Bankruptcy can be a scary time for families considering it as an option for eventually getting their finances back on track. Fortunately, there is an array of resources to help navigate you through this trying time, and you can visit Colorado's Bankruptcy Court website to learn more.
Bankruptcy proceedings have numerous ins and outs. There are many terms you need to familiarize yourself with, such as the concept of a reaffirmation agreement. Signing one can drastically alter the course of events during your bankruptcy, so you always want to speak to a legal professional first before signing any paperwork.
What does a reaffirmation agreement do?
After you file for bankruptcy, the lender may present you with a reaffirmation agreement. This is a legal document whereby the debtor still agrees to remain liable for all debts as though he or she never filed bankruptcy in the first place. Most lawyers agree it is a bad idea to sign this document because it takes away all the benefits the debtor would have received pursuing a pass-through.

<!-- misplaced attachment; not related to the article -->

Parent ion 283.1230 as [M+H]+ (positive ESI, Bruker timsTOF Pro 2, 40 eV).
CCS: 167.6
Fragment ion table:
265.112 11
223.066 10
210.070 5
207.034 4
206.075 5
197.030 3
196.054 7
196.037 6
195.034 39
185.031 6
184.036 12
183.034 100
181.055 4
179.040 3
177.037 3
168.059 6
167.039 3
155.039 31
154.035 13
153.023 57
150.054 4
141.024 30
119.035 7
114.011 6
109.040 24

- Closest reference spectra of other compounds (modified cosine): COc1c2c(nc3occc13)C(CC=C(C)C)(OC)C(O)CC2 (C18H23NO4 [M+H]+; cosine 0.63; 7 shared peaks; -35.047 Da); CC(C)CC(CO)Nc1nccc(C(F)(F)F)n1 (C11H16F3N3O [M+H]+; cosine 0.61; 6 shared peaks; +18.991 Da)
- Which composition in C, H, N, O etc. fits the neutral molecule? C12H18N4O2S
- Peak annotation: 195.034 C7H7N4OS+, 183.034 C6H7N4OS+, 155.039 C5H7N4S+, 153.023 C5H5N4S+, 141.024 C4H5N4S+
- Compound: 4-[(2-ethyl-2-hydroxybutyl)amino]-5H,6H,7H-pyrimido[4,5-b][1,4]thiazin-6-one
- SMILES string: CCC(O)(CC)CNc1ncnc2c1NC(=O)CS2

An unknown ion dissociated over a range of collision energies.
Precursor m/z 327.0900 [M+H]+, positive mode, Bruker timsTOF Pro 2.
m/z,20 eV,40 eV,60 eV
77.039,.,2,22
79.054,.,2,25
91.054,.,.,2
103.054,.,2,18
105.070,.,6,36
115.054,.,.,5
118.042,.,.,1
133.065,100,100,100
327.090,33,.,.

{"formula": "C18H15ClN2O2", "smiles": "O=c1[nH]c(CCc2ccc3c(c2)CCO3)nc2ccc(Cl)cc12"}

The reason the lender has this document is that it wants to continue receiving payments instead of the collateral. The problem is that the court already discharged the debt, so any payments the debtor continues to make will not go on his or her credit report.
What is a pass-through?
Instead of signing a reaffirmation agreement, some people may want to sign a pass-through. This occurs when you file a Statement of Intention. By signing this, you would agree to continue making payments on a vehicle as pursuant to the original contract. After making all these payments, the debtor will receive the title from the lender. This is a great advantage when the only other recourse is to lose the car. When weighing the two options, you should consider signing a pass-through over a reaffirmation agreement every time.